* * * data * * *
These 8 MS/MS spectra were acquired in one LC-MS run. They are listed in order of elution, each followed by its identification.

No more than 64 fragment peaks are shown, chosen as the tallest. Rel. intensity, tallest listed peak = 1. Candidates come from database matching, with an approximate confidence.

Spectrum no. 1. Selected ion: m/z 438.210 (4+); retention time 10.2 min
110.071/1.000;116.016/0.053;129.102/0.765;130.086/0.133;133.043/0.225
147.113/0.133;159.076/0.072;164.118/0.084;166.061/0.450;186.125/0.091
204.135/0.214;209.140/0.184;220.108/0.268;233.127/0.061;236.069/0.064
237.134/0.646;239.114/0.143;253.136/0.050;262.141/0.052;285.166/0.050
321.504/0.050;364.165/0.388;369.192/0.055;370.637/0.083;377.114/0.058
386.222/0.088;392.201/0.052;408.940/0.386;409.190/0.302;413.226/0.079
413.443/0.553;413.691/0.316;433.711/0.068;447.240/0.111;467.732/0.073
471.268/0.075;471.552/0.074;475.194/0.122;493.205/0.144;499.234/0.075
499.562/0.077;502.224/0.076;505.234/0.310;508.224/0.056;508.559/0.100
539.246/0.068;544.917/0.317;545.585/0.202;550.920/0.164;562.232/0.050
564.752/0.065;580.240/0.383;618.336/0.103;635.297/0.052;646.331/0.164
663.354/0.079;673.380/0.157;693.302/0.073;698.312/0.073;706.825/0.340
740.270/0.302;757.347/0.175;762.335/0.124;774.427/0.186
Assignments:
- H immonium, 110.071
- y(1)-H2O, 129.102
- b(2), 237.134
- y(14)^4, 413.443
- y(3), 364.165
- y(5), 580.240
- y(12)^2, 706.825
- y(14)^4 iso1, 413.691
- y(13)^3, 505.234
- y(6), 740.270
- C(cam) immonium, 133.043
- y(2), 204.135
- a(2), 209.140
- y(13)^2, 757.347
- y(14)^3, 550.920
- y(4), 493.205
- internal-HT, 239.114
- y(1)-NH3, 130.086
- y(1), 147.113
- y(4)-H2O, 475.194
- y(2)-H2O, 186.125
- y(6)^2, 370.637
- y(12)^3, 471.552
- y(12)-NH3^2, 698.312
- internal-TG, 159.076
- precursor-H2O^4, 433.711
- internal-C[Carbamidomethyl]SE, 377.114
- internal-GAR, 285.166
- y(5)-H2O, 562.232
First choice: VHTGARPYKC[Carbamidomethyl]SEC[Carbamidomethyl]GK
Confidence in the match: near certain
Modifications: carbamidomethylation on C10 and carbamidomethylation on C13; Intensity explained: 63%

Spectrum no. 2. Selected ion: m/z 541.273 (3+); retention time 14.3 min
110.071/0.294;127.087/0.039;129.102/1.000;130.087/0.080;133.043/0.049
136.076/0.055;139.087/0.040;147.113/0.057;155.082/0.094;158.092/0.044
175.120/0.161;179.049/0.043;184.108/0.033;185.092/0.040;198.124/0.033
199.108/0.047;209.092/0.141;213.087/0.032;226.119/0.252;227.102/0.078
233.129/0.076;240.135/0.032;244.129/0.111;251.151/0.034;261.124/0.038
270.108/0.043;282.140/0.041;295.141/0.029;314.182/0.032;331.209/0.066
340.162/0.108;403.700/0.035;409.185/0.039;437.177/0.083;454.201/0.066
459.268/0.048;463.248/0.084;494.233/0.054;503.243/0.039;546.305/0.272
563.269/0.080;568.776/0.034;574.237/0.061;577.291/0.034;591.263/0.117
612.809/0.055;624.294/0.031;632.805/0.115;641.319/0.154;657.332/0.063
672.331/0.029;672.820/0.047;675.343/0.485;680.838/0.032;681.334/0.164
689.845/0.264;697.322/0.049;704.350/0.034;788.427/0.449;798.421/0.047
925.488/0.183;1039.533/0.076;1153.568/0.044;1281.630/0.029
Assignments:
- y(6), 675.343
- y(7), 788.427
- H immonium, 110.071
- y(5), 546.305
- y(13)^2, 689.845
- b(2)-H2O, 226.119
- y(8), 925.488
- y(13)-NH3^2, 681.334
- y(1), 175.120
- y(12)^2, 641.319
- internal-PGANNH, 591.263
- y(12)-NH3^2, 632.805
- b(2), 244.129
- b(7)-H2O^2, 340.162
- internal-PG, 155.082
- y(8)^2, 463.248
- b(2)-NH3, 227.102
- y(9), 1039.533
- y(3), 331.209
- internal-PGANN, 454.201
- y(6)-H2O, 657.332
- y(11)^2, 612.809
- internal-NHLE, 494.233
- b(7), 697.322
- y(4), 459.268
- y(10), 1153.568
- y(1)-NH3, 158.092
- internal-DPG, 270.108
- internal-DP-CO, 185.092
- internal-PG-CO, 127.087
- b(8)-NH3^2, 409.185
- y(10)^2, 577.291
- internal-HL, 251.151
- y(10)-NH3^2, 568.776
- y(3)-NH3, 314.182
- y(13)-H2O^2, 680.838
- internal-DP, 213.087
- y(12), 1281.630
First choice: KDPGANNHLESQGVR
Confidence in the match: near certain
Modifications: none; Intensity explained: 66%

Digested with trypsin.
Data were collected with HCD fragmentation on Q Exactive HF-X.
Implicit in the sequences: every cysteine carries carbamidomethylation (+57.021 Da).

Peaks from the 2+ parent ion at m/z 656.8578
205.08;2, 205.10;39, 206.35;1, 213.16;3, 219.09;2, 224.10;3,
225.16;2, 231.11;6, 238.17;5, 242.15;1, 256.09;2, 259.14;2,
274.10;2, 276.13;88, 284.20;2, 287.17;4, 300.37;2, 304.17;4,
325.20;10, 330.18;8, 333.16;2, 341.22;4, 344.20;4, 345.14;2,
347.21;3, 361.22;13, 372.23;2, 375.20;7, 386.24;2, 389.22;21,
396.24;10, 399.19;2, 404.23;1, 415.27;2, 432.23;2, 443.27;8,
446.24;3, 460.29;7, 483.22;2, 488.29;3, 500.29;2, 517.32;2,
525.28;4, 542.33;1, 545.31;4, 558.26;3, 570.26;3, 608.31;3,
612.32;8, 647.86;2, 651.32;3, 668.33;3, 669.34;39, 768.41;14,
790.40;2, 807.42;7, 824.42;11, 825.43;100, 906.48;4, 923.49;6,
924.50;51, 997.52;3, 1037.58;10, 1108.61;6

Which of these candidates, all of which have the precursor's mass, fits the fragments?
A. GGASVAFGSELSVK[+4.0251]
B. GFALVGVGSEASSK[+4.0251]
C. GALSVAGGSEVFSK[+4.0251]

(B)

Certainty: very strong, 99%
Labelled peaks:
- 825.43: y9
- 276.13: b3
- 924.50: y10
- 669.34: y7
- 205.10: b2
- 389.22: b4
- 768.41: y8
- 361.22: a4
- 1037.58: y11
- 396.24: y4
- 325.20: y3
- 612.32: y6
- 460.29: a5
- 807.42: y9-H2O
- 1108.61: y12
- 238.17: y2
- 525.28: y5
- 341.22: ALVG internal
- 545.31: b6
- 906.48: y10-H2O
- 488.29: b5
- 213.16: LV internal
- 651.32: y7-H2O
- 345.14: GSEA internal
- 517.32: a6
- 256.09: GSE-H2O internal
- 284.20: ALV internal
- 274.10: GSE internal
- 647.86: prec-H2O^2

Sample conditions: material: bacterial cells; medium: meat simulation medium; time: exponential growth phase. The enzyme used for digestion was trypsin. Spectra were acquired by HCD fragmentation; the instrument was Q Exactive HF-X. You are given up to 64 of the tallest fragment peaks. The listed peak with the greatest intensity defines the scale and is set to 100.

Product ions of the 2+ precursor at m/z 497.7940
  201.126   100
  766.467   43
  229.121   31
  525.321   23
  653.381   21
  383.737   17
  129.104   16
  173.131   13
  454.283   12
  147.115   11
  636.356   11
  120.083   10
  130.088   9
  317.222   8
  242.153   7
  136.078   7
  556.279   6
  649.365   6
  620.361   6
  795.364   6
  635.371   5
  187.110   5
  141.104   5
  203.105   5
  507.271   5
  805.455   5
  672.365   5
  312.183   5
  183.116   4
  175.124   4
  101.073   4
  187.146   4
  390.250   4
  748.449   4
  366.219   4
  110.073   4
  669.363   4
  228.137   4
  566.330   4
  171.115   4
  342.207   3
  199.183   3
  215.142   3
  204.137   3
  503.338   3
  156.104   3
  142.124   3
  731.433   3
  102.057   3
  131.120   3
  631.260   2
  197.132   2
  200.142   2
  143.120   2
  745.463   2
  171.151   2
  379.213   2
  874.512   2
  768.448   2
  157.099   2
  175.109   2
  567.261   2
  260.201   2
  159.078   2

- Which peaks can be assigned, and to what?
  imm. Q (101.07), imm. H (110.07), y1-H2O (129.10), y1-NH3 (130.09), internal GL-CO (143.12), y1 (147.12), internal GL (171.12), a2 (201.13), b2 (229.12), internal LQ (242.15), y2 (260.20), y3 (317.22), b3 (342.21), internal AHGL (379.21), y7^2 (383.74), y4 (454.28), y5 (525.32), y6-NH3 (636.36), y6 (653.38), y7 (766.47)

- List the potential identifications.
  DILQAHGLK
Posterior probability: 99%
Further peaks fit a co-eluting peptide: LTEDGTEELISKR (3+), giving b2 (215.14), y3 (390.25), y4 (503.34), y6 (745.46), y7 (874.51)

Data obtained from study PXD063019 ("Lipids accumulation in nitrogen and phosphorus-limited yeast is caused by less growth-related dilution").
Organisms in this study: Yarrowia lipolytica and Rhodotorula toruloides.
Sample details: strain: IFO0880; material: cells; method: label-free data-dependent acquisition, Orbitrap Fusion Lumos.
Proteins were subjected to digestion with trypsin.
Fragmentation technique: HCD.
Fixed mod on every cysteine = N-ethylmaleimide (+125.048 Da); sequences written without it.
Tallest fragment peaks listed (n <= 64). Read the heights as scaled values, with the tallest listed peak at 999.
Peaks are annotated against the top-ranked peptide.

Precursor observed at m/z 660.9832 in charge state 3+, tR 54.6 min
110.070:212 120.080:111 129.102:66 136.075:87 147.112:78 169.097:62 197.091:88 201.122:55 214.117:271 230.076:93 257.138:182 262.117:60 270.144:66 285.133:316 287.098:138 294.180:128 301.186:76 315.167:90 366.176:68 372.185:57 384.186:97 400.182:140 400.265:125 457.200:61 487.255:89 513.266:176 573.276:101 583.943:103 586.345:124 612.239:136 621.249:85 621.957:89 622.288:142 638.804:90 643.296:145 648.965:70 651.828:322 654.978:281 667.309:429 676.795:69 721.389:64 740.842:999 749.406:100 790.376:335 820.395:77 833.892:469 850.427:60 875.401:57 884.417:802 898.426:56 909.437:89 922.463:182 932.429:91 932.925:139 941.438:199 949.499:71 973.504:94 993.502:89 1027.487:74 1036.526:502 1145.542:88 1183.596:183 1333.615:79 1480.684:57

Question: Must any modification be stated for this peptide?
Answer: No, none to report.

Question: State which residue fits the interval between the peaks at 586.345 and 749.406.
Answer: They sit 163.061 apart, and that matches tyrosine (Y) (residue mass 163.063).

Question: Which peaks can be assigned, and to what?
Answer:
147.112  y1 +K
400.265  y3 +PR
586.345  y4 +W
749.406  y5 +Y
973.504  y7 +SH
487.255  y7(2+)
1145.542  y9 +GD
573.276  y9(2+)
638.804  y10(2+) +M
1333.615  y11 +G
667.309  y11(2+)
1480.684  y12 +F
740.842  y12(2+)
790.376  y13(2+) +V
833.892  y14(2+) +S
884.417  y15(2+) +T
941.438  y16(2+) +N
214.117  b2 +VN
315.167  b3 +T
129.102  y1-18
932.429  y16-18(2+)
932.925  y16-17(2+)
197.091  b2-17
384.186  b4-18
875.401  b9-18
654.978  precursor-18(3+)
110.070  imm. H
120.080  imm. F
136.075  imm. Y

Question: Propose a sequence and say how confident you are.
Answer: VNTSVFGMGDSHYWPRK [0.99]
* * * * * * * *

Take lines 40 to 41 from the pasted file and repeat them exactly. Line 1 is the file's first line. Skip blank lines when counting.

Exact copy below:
- y(12)^3, 471.552
- y(12)-NH3^2, 698.312